Roman, an example of the third category, has a '65 Chevrolet Bel Air, a '68 Plymouth Fury, an '86 Dodge Diplomat, an '89 Chevrolet Caprice and a '95 Caprice station wagon. And they're all dressed as different units' cars. The '65 Chevy wears 41st Precinct numbers, the '68 Plymouth the 75th and the '86 Dodge the 43rd. The '89 Caprice is a Transit Police vehicle, from the days when the city's transit and housing departments had their own police forces. The wagon is from Highway 2, which Roman said was the original bomb unit.

The guys who picked up cars just to stay connected with the department said they had learned a lot. The NYPD, they said, always had a way of picking accessory equipment – sirens, radios, lights and the like – that was different from the sort being used in most other parts of the country.

"The most difficult of the restoration was finding equipment for the car," McSweeney said. "Most of the stuff you see on these cars was spec'd out for the New York City Police Department, so it's almost impossible to find."

Of course, being a retired cop has plugged them into a parts network most people don't have access to. The Internet is a good resource for cars and parts, they said, but when a local police department needs to get rid of some old parts, it can help to know someone inside.

Another challenge – and undoubtedly a big reason why the curators of this slice of history are almost exclusively affiliated with the police department – is considering the NYPD's image when the cars are out on display. Gorgia said they all minded their Ps and Qs when driving the old police cars, even though it was clear from looking at the cars that they were no longer part of the department's current fleet.

Maintaining and showing off old police cars is as much a goodwill mission as it is a hobby. Marino said the police department often asks club members to bring their cars to parades, retirement ceremonies and funeral processions. Children, retired cops and sometimes, a few of the one-time officers noted, even people who had taken a rather unpleasant ride in the back of one of the now-classic cars – they all stop to admire when the old cars are out on the town. As a group of us talked over the open hood of Lentini's '65 Chevy, a young boy stopped by to peered inside the car. He was wide-eyed, cooing, "Cool!" under his breath.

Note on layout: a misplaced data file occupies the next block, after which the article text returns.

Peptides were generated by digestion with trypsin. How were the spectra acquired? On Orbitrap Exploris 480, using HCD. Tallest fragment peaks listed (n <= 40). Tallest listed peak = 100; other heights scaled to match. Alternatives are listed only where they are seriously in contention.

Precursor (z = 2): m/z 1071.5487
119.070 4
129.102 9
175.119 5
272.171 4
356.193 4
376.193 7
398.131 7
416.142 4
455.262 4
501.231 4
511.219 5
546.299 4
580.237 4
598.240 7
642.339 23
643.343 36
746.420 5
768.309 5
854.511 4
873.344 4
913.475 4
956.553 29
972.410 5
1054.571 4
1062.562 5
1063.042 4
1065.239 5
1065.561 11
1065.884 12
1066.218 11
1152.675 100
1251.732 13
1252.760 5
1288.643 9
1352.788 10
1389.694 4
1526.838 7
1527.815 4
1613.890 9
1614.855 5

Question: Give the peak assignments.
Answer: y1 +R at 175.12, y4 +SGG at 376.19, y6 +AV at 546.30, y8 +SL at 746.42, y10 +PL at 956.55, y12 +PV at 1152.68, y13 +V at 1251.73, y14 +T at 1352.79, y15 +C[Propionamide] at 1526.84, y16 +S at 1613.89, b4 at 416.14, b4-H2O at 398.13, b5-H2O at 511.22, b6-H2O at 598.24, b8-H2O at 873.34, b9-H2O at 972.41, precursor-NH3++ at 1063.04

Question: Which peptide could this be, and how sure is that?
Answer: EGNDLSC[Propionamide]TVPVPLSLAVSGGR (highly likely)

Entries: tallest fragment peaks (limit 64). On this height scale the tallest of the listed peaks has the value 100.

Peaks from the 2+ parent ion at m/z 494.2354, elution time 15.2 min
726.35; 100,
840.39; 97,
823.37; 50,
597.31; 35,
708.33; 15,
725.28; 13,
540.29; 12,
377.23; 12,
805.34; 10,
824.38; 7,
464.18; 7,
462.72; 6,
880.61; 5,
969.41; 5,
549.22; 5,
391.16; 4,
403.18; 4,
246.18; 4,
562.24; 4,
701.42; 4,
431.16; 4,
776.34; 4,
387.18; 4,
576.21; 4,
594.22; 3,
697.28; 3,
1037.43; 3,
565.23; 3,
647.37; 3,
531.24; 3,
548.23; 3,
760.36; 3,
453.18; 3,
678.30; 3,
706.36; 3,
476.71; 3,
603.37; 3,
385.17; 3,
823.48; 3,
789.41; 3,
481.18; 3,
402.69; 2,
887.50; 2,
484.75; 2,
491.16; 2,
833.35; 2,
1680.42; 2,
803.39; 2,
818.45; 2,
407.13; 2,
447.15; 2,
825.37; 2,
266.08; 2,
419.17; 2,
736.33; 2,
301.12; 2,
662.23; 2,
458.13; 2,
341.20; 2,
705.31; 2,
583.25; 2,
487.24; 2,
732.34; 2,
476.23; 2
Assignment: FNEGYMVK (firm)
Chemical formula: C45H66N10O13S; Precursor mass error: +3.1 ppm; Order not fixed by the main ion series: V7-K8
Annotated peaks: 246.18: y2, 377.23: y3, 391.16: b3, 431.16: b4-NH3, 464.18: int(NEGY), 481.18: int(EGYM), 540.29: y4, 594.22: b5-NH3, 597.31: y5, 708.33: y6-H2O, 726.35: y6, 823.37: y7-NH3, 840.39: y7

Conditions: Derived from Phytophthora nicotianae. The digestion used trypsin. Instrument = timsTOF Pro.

"We sort of represent the department as unofficial ambassadors, so everyone takes it seriously," King said. "In light of today's times, when police aren't necessarily looked upon in a favorable light, this is a good way to connect with people in a positive way."

25 Reader Comments

  • 1
    Dave Cavagnaro Blairstown, NJ January 6, 2016 at 14:27
    Great article, great plan to remember the NYPD. I remember having to deal with 51 Plymouths and later 57 Fords, all 6 Cylinder stick shifts... They had a problem with my 51 Olds, two carbs, stick shift.....
  • 2
    Ric WA. January 6, 2016 at 15:01
    I'm sure you've noticed by now that the Chevrolet featured is a 1966 model, not a '65.
  • 3
    Greg Reynolds Chicago January 6, 2016 at 15:05
    Great job, officers. The cars look great. Keep doing all the good you do!
  • 4
    George Eischen Fairview OK. January 6, 2016 at 15:36
    I have a faux 1965 Impala patrol car I built 15 years ago. It has been in Car Craft, and it's been a BLAST to cruise!!!! Best part, I only have 3700 dollars in it!! 67,000 actual miles!!! And, yes, it's insured with HAGERTY!!!! THANKS GUYS!!
  • 5
    Steve crane Bellmore ny January 6, 2016 at 15:59
    Can I get the clubs email address or can someone contact me about joining the club thanks. Steve.
  • 6
    Steve Maryland January 6, 2016 at 16:39
    If that Chevrolet is a 1965, why does it have 1966 grill and front bumper? the 1965 models had the signals in the grill, not in the bumper.
  • 7
    Will P New Jersey January 6, 2016 at 19:08
    I love old Police cars and was in law enforcement for a while but since in college, had an old Caprice police package, I caught the bug for old police cars. I have had 6 since then and I'm currently restoring a retired CHP 76 Coronet with a 440 that according to Chrysler it is one of 200 built special for CHP with the 440. The following year the Monaco which was the Coronet's twin became available with a 440. Anyway, since these cars are so hard to restore because they were meant to be used up and disposed of and were driven hard and not really taken care of. I have parts available and need parts and have sources to get parts for these cars. If anyone needs help just email me and I will help anyway I can. Love the fact that police cars from decades ago are finally becoming recognized in the vehicle restoration world and the more that get restored to me is great. Maybe that will lead to parts being reproduced for these cars and everything else that comes with it in the restoration hobby. Thanks
  • 8
    Jim Benjaminson Walhalla, North Dakota January 6, 2016 at 21:21
    Would like to have Mr. Roman contact me via the Plymouth Owners Club about the 1940 Plymouth P9 police car. I have factory photos showing a fleet of these for delivery to NYPD. Would also like to get more pictures and a story about his car for an upcoming special issue of the Plymouth Bulletin featuring the 1940 Plymouth.
  • 9
    Mike RI January 6, 2016 at 22:17